Lead with Your Heart: Lessons from a Life with Horses is written by a neurosurgeon with a passion for horses. Dr. Allan J. Hamilton’s writing style is not Dry MD — which is probably why he’s a script consultant for both Grey’s Anatomy and Private Practice. His book is a collection of bite-sized essays on training, peppered with examples from horses he’s worked with, and non-horse situations that he believes draw a clear parallel… like kids at the grocery store checkout.Horse Owners’ Essential Tips may have a humdrum name and yawn-inducing cover art, but this is definitely a case of “don’t judge a book by its cover.” Inside, Philippe Meyrier’s down-to-earth conversational writing style, along with cute illustrations, detailing all kinds of great ideas. Tips include natural fly repellent, a cure for chapped lips, and -my favorite- a suggestion to stop ponies from nibbling on wooden fences or stall doors.Both books are a wonderful winter vacation read. I know I’ll be consulting them again in the spring, when it’s time to get my fat polo ponies fit again. Merry Christmas!
When third generation pro Joey Casey checks out the grass at Palm City Polo Club, he can’t help but smile in satisfaction. That’s because not only did he pour his life savings into buying the land and building this new club (it opened in 2014), he also gambled on a type of turf that no one else in the world is using: Latitude 36. When you look closely, it’s lichen-like, and springs back after every footfall.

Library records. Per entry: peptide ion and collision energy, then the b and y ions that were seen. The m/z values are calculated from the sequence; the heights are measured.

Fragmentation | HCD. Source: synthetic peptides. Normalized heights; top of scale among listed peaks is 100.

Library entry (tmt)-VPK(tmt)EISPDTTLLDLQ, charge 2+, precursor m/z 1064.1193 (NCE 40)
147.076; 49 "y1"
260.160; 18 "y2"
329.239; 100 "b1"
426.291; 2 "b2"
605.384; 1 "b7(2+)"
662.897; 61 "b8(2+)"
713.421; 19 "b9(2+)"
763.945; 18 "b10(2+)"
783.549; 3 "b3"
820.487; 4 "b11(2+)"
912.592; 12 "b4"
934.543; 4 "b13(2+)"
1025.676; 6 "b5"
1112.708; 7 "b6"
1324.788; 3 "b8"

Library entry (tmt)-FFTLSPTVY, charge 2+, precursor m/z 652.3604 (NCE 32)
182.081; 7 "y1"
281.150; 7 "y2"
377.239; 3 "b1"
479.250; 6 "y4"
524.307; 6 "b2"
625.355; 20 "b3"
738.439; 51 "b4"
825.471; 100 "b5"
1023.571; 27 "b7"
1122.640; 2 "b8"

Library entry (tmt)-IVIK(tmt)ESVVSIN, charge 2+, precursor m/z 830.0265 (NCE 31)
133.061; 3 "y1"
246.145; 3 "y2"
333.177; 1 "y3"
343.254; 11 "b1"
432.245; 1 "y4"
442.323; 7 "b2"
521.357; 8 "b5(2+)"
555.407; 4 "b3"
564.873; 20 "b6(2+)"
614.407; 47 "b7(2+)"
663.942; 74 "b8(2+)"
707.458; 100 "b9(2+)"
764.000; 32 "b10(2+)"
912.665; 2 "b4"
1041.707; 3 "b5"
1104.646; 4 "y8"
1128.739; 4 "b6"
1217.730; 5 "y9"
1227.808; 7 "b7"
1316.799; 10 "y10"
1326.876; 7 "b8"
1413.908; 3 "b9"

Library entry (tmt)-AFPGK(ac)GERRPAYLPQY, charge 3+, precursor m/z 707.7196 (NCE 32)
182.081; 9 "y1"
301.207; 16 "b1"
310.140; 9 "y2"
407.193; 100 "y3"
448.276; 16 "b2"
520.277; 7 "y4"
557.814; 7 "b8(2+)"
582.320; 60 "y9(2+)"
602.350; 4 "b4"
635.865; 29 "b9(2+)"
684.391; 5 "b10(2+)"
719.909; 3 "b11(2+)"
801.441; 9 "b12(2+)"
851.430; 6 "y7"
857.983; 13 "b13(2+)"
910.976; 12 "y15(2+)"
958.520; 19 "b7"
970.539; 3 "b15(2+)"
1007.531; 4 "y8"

“It doesn’t seem to tear up as much,” he tells me. But that’s just the green icing on the cake, which Joey promises will be even greener once he starts fertilizing again for the season.
“Grass is there to tee up the ball, but the most important part about a polo field is the footing,” says Joey. “When you stop and turn, it’s the footing that’s providing support, not the grass. That’s part of the reason I got this property. It’s perfect soil for a polo field. And it almost plays better wet than it does dry.”The 35-acre club is in Boynton Beach, just a few minutes south of Wellington. In addition to the 60 stalls, 14 paddocks, hitting cage, club house and fire pit, there’s a regulation-sized arena between the two full-sized fields. People play here every month of the year, although the main season is November through June. Amy Waters is a regular, and so devoted to her signature color that even the vet wrap on her stirrups is pink.